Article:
Only those know to swim parallel to the shore can escape the destructive rip-tide of debt and speculative risk pulling everyone to insecurity and impoverishment.
Longtime correspondent Kevin K. recently shared an extremely insightful analogy of our financial peril. Those of you who swim or body-surf in the ocean are familiar with rip-tides–strong currents shaped by the contours of inlets and bays that pull unwary swimmers rapidly out to sea.
The only way to escape the rip-tide is to swim parallel to the shore. This succeeds because the rip-tide is like a narrow river; once the swimmer moves out of the strong flow, the current’s deadly pull quickly subsides.Those with experience of rip-tides know that it is futile to swim against the tide–those who try will only exhaust themselves, and be carried away despite their exertions.
Kevin described the economic and cultural rip-tide of the postwar years 1945 – 1985 as positive: anyone caught in this great tide of prosperity would be carried into secure jobs, homeownership, opportunities for attending college–all the critical elements of middle-class prosperity that were widely available to the majority of households.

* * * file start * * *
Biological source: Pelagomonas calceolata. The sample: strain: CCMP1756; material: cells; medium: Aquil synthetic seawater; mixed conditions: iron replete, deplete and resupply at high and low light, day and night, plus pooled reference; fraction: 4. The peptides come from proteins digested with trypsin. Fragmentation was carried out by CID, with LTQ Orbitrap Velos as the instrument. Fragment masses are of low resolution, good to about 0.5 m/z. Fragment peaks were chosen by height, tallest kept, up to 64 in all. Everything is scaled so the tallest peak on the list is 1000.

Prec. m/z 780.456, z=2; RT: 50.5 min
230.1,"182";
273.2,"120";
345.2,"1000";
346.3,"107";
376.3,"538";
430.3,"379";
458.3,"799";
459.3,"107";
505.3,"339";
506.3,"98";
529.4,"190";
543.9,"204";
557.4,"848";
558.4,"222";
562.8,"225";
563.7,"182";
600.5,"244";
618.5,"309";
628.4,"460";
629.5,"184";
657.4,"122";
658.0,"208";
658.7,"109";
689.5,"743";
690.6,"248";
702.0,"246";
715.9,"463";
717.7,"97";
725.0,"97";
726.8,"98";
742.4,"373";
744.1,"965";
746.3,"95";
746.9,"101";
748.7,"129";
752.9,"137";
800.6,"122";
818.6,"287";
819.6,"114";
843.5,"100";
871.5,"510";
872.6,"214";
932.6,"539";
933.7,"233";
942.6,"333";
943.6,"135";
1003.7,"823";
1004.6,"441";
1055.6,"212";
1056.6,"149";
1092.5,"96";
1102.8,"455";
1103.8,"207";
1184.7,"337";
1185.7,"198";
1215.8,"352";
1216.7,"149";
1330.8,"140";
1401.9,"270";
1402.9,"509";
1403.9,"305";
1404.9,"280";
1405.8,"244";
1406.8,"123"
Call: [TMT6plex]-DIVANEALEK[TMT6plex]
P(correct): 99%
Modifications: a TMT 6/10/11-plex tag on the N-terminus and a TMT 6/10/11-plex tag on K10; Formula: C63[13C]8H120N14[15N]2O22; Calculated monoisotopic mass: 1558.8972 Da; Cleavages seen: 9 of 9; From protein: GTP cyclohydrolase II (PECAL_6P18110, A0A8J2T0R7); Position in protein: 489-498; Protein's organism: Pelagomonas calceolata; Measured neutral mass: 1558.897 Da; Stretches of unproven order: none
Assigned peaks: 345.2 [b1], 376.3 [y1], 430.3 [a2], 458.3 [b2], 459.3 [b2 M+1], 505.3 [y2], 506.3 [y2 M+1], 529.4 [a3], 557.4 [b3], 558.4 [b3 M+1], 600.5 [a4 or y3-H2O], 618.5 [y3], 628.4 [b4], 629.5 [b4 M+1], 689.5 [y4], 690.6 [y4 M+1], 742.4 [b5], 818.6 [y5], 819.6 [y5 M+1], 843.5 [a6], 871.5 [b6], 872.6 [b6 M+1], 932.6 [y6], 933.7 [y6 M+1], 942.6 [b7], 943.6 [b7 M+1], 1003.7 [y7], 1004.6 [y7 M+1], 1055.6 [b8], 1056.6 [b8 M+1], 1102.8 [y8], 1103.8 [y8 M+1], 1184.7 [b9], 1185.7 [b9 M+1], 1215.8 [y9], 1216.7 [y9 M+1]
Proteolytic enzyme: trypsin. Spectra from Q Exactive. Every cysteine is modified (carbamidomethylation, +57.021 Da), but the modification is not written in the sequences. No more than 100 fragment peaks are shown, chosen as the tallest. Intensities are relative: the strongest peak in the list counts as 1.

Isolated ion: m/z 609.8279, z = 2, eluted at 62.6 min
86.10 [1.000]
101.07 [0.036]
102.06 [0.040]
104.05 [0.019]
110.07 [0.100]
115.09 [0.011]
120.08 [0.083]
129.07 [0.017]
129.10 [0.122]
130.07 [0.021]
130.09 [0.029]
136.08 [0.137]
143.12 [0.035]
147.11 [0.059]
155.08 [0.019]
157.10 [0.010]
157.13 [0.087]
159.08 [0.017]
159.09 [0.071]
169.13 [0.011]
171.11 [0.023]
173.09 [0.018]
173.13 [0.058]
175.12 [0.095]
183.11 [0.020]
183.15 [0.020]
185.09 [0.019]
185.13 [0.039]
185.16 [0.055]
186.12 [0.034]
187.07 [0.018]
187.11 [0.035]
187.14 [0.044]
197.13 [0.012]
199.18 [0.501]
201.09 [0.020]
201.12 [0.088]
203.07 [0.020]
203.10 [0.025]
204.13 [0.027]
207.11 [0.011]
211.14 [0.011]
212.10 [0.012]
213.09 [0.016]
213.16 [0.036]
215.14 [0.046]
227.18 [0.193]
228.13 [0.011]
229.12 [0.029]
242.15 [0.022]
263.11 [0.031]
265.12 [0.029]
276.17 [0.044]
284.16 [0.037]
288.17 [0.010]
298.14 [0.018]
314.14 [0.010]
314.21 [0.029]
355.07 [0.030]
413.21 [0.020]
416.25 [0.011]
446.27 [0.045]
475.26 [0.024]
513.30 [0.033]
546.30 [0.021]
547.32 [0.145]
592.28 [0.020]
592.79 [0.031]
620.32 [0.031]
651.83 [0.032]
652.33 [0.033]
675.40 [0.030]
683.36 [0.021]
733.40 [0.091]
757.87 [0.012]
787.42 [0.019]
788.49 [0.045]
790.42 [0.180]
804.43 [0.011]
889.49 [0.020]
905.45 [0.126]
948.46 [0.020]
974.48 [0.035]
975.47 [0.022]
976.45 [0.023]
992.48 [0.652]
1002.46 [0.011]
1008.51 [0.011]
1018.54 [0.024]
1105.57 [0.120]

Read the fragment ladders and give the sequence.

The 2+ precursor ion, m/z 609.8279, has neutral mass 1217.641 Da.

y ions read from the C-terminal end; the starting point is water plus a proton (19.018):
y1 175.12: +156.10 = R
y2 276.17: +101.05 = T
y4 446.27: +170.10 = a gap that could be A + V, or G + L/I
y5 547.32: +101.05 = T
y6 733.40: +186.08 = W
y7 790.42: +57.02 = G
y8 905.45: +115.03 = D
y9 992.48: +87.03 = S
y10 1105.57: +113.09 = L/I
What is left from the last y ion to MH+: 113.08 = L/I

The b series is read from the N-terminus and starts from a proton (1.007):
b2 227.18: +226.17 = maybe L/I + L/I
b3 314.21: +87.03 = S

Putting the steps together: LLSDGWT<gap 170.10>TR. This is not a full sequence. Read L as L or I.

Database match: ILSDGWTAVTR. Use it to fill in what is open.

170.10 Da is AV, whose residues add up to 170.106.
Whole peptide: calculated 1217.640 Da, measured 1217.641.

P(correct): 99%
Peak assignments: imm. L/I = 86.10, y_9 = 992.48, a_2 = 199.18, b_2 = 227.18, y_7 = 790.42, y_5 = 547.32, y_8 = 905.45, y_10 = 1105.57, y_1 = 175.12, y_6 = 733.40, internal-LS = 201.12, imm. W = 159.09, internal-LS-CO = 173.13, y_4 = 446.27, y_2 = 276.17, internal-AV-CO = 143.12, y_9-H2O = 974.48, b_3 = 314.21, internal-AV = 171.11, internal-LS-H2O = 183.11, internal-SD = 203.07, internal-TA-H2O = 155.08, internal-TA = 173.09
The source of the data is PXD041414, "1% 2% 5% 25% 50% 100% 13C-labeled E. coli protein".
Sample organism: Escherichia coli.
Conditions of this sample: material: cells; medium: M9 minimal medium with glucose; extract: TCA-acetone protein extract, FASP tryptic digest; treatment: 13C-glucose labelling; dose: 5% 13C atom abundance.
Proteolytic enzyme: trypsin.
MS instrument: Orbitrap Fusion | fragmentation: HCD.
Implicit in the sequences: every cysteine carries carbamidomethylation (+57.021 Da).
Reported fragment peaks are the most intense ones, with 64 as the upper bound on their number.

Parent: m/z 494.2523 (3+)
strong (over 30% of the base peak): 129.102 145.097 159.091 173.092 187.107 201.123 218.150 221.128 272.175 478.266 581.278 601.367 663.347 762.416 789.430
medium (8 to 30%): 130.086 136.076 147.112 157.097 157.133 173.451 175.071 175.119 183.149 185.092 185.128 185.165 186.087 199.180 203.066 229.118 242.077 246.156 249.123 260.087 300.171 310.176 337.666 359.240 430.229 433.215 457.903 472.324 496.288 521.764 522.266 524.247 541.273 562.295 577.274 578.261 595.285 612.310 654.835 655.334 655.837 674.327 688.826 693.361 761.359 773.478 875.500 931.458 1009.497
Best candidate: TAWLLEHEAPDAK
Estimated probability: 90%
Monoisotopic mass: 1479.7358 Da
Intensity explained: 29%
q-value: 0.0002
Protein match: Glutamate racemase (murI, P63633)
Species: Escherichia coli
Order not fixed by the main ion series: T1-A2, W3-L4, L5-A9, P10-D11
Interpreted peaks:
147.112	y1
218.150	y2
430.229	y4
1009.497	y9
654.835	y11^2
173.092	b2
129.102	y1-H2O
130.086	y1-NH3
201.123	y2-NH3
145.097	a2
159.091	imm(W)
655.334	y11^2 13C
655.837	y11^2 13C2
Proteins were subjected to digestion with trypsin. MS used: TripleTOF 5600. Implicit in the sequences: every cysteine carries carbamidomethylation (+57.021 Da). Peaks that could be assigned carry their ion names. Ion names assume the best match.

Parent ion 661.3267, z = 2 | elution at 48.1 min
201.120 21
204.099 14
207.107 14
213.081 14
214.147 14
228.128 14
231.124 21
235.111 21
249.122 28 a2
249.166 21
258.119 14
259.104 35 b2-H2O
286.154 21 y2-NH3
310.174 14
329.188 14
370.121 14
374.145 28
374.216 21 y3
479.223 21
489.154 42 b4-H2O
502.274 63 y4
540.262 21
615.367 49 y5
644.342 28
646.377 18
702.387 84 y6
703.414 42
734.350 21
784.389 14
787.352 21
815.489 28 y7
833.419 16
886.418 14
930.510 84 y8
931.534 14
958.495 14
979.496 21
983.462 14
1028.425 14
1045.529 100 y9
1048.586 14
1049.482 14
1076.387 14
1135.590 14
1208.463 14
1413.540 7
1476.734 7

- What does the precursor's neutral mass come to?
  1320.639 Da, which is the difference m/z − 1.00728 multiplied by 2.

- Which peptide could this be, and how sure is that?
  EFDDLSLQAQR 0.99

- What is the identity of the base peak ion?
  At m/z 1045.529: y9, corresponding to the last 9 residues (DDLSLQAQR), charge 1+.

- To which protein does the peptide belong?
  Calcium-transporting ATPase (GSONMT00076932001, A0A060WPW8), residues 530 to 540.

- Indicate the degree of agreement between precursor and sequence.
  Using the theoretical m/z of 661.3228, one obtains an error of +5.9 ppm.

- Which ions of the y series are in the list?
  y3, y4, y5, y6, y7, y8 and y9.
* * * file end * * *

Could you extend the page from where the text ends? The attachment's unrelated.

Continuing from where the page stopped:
This tide of prosperity was powered by the GI Bill that paid higher education costs for 20+ million veterans of World War II and Korea and later, of the Vietnam war, abundant factory and office jobs that offered relatively high pay to those with little education, and dirt-cheap (by today’s standards) college. (CUNY, the public university in New York, was free until the late 1970s.)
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